Several local veterans of different generations and military branches shared their stories of war, adventure, camaraderie, loss and combat at Western’s second annual Stories Deployed: Veteran’s Chronicles.
Some of the veterans spoke about their experiences and loss of friends in combat, some spoke of the challenges of their training and others spoke about how some of their experiences shaped or haunted them
The event was hosted by the AS Veterans Outreach Center and drew a crowd of about 40 peopld on Friday, May 15, in Old Main Theater. Veterans who wanted to participate came together for a potluck once a week for five weeks before the event and worked to refine their stories for presentation, said Matthew Swisher, Marine Corps veteran and AS Veteran’s Outreach Center coordinator.
(Swisher 1:49) “A lot of people hear the narrative of the war but they never hear the individual’s story, and this was a chance to actually give them the opportunity to stand up and say, ‘this is how I contributed, this is how it affected me and this is how much I’ve grown since my time in service,’” he said.
Swisher not only organized the event, but shared his own story about the beginning of his career with the United States Marine Corps at boot camp. He told his story about going through boot camp and meeting one of his instructors again years later in an Officer Candidacy School, and he said he shared this to show people the process of what happens when people join the Corps.
(Swisher 3:55) “I have a lot of stories from my time in the service, but I wanted to share that one because it kind of shows people the mental process of your first day in boot camp and how uncertain you are on what is about to happen to you over the next thirteen weeks,” he said.
United States Army veteran Steve Allison shared his story of being deployed to a base in the Sinai desert as part of the Multinational Force and observers, a force of eleven different nations whose job was to patrol and maintain security between the border of Egypt and Israel from 1988 to 1989.
His story began with a routine patrol in the desert, but ended with a friend of his stepping on a land mine and how he still thinks about that day all these years later.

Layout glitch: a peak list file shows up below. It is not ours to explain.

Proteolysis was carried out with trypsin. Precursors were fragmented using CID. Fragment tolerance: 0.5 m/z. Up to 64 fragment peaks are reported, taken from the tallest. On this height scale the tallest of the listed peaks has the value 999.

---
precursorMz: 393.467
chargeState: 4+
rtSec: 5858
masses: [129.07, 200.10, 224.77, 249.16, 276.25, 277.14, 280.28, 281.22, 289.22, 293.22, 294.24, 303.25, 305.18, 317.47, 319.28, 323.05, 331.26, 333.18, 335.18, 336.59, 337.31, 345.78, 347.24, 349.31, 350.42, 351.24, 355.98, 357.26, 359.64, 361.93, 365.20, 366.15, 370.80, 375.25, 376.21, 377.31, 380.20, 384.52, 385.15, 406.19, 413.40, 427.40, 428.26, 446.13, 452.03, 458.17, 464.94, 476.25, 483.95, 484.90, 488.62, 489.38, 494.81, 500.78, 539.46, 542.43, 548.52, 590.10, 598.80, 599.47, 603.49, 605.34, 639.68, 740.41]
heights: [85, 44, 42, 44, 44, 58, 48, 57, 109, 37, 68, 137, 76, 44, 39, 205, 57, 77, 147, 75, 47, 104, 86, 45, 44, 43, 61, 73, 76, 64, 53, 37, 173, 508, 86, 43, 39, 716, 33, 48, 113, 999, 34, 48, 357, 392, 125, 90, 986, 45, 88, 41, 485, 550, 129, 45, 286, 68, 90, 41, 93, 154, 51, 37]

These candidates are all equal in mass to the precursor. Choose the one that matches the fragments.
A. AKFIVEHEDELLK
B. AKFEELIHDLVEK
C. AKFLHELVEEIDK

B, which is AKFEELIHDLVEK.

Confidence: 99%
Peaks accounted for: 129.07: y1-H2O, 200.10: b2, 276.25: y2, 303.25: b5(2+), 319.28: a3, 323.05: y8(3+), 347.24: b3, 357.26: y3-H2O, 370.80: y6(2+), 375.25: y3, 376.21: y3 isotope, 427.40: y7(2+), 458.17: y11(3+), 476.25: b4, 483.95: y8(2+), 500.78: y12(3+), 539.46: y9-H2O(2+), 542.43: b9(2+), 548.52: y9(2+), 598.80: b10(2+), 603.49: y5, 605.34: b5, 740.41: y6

Allison said he tells his stories because he hopes they may be helpful to others and he explained how telling these stories helps keep the memories of the past alive and can be therapeutic.
“The more times you tell a story, the more devil’s details come out, and the more healing can be done,” he said.
United States Army veteran and Bellingham native Daniel Savage also shared his story of completing basic training right as the September 11th attacks on the World Trade Center happened. This was only the second time he ever shared this story with anyone, the first time being when he was practicing for the event, he said.
He said that it was good to keep people’s memories alive by telling these stories.
“If I bottle these up, what was the point of friends going to Iraq?” he said. “It’s easy for people to clam up. I think it’s important that you find the voice to tell it.”
Swisher said the way people shared their stories during the event showed the stages of people’s experiences in the military, and it also showed how sharing these stories can be therapeutic.
(Swisher 5:03) “Being able to put it into segments helps you develop each chapter of your time in service and kind of close it out with the event that kind of changed you overall,” he said.
The Veteran’s Outreach Center has resources available to any veterans on campus. Any veterans who are interested in sharing their stories can contact Swisher.